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Mobile device applications (apps) have the potential to become a mainstream delivery method, providing services, information, and tools to extension clientele. Testing, promoting, and launching an app are key components supporting the successful development of this new technology. This article summarizes the considerations and steps that must be taken to successfully test, promote, and launch an app and is based on the authors’ experience developing two horticulture apps, IPMPro and IPMLite. These apps provide information for major pests and plant care tasks and prompt users to take action on time-sensitive tasks with push notifications scheduled specifically for their location. App testing and evaluation is a continual process. Effective tactics for app testing and evaluation include garnering focus group input throughout app development and postlaunch, in-house testing with simulators, beta testing and the advantages of services that enhance information gained during beta testing, and postlaunch evaluations. Differences in promotional and bulk purchasing options available among the two main device platforms, Android and iOS, are explored as are general preparations for marketing the launch of a new app. Finally, navigating the app submission process is discussed. Creating an app is an involved process, but one that can be rewarding and lead to a unique portal for extension clientele to access information, assistance, and tools.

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Extension and research professionals in the southeastern United States formed the Southern Nursery Integrated Pest Management working group (SNIPM) to foster collaboration and leverage resources, thereby enhancing extension programming, increasing opportunity, and expanding the delivery of specialized expertise to nursery crop growers across a region. Building a productive and lasting working group requires attracting a group of research and extension faculty with complementary expertise, listening to stakeholders, and translating stakeholder needs into grant priorities to help solve problems, all hallmarks of effective teamwork principles. SNIPM has now grown to include 10 U.S. states and 11 institutions and has been awarded seven grants totaling $190,994 since 2009. A striking benefit of working group membership was observed over time: synergy. Greater awareness of individual expertise among SNIPM members, each of whom were focused on different aspects of the nursery production system stimulated multistate extension publications, electronic books (eBooks), mobile device applications (apps), popular press articles, and spin-off research projects when separate foci were combined and directed toward complex challenges. Deliverables achieved from this faculty collaboration include nine peer-reviewed publications, four manuals and books and 23 book chapters, and a combined total of 11 abstracts, conference proceedings and extension publications. To date, the return on investment for SNIPM is one deliverable produced to every $2265.89 in grant funding. SNIPM has also been honored with multiple American Society for Horticultural Science publication awards as well as the Southern Region Integrated Pest Management Center Bright Idea Award for the quality and originality of their project outputs. Continuing to work together toward common goals that bridge technology and serve the nursery industry while supporting each individual member’s program will be crucial to the long-term success of this working group.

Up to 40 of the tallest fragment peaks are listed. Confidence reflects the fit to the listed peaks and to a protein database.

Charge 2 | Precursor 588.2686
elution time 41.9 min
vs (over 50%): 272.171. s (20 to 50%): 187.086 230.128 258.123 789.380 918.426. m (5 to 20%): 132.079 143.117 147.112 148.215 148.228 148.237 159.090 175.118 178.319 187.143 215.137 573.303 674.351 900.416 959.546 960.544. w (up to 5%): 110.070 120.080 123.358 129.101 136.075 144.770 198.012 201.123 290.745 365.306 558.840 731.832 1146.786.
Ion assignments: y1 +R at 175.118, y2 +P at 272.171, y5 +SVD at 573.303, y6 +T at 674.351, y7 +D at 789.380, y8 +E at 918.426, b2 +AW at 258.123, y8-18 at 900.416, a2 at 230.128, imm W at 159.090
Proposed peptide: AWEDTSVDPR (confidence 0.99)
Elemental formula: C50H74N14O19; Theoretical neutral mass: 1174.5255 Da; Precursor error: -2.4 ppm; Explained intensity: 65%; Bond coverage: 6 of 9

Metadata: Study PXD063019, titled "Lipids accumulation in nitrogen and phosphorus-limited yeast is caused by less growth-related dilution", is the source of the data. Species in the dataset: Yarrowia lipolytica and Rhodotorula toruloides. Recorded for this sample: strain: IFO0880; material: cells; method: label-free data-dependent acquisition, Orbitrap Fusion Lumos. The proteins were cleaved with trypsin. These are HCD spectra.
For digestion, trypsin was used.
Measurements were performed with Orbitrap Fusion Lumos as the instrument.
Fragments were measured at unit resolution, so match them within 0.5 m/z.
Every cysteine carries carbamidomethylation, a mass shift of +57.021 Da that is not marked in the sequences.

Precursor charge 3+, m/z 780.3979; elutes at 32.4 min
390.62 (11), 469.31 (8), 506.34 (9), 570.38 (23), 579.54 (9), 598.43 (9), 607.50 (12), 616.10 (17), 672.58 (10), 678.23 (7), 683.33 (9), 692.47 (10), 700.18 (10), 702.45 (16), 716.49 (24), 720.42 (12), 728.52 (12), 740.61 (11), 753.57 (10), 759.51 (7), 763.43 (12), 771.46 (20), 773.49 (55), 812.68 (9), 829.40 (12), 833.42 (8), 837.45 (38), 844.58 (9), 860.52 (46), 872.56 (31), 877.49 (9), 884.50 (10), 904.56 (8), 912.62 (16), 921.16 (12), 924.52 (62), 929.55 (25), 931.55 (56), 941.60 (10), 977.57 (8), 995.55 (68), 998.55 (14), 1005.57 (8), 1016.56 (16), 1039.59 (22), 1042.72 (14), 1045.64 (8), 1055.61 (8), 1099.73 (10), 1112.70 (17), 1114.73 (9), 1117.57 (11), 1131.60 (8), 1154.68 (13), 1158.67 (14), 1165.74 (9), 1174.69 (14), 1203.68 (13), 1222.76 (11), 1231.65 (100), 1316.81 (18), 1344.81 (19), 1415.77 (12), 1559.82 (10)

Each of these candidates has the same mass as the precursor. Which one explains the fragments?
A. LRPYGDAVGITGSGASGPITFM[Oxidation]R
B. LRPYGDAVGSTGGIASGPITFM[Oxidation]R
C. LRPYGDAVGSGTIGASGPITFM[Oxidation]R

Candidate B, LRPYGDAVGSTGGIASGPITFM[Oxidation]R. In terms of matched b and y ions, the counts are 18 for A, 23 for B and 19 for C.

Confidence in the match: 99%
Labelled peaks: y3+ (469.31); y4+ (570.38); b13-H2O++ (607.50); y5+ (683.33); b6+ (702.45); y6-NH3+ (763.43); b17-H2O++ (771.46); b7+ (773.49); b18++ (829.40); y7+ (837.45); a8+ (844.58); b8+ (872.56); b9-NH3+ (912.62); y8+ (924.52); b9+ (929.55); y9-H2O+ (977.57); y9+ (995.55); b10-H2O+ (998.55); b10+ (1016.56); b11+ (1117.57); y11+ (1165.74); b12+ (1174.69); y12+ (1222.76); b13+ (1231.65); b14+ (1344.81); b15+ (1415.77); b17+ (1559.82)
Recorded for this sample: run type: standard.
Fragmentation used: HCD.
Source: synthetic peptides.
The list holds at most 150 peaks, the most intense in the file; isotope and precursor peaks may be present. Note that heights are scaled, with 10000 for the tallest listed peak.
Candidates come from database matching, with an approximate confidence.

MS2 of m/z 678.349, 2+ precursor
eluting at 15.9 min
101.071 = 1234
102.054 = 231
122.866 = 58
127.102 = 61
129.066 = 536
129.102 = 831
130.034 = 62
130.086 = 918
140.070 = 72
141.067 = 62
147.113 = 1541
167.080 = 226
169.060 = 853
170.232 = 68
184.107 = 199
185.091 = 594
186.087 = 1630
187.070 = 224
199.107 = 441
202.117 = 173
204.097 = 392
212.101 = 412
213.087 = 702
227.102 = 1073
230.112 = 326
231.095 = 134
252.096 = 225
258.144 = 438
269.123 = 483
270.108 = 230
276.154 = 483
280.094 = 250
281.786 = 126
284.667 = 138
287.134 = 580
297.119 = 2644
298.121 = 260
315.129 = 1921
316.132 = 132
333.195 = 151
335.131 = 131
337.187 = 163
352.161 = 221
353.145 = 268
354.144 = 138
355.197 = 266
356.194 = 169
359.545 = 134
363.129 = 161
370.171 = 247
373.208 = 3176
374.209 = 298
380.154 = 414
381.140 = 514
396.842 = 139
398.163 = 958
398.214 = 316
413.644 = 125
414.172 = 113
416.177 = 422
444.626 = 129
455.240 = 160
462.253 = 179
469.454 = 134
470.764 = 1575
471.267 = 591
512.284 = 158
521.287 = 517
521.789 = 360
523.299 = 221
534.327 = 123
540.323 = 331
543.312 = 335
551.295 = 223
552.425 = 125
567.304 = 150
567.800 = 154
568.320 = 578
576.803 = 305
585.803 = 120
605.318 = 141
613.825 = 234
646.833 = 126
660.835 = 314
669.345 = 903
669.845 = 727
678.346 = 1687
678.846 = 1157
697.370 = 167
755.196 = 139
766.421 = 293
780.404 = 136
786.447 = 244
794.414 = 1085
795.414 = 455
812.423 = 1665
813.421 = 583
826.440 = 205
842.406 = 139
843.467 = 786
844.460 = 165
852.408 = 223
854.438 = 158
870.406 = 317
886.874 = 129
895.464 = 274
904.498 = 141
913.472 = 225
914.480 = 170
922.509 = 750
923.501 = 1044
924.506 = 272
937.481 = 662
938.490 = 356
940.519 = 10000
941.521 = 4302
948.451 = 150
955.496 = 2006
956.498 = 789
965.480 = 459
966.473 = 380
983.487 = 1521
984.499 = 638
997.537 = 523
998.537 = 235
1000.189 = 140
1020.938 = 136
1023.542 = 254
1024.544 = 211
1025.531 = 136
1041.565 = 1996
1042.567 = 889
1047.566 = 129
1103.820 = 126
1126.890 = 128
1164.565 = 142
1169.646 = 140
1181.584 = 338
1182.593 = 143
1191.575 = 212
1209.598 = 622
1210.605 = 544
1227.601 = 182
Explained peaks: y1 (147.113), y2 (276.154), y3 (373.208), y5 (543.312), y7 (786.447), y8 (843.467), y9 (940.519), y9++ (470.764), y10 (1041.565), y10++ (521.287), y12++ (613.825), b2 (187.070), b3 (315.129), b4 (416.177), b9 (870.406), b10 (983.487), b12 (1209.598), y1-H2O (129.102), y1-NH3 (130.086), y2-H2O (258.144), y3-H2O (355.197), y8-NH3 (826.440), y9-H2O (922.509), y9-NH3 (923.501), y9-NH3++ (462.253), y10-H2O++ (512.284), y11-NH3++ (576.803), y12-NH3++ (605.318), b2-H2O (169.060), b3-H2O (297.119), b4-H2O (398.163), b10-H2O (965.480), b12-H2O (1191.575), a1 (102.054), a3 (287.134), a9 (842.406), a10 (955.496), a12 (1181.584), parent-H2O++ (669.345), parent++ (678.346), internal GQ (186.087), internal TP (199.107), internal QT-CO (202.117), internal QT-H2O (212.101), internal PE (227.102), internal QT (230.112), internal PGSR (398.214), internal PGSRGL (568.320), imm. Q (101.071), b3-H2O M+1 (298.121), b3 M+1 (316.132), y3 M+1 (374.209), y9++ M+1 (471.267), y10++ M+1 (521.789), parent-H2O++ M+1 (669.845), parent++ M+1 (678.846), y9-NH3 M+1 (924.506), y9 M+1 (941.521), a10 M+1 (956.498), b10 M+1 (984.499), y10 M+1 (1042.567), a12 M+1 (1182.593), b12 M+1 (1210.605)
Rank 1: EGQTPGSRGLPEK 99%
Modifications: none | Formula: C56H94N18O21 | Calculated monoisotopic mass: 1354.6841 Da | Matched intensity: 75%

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The eriophyid mite, Phyllocoptes fructiphilus, vectors the causal agent, Rose rosette virus (RRV), that results in rose rosette disease. Parts of the southeastern United States have remained free of the disease, except for infected plant material introductions that were eradicated. A survey of sampling points through Alabama, Georgia, and Mississippi (n = 204) revealed the southeastern border of RRV. The presence of RRV in symptomatic plant tissue samples (n = 39) was confirmed by TaqMan-quantitative reverse transcription polymerase chain reaction (RT-qPCR). Samples were also collected at every plot for detection of eriophyid mites, specifically for P. fructiphilus. Three different species of eriophyid mites were found to be generally distributed throughout Alabama, Georgia, and Mississippi. Most of these sites (n = 60) contained P. fructiphilus, found further south than previously thought, but in low populations (<10 mites/gram of tissue) south of the RRV line of incidence. Latitude was found to be significantly correlated with the probability of detecting RRV-positive plants, but plant hardiness zones were not. Plot factors such as plant size, wind barriers, and sun exposure were found to have no effect on P. fructiphilus or the presence of RRV. The reason for the absence of RRV and low populations of P. fructiphilus in this southeast region of the United States are unclear.

Open Access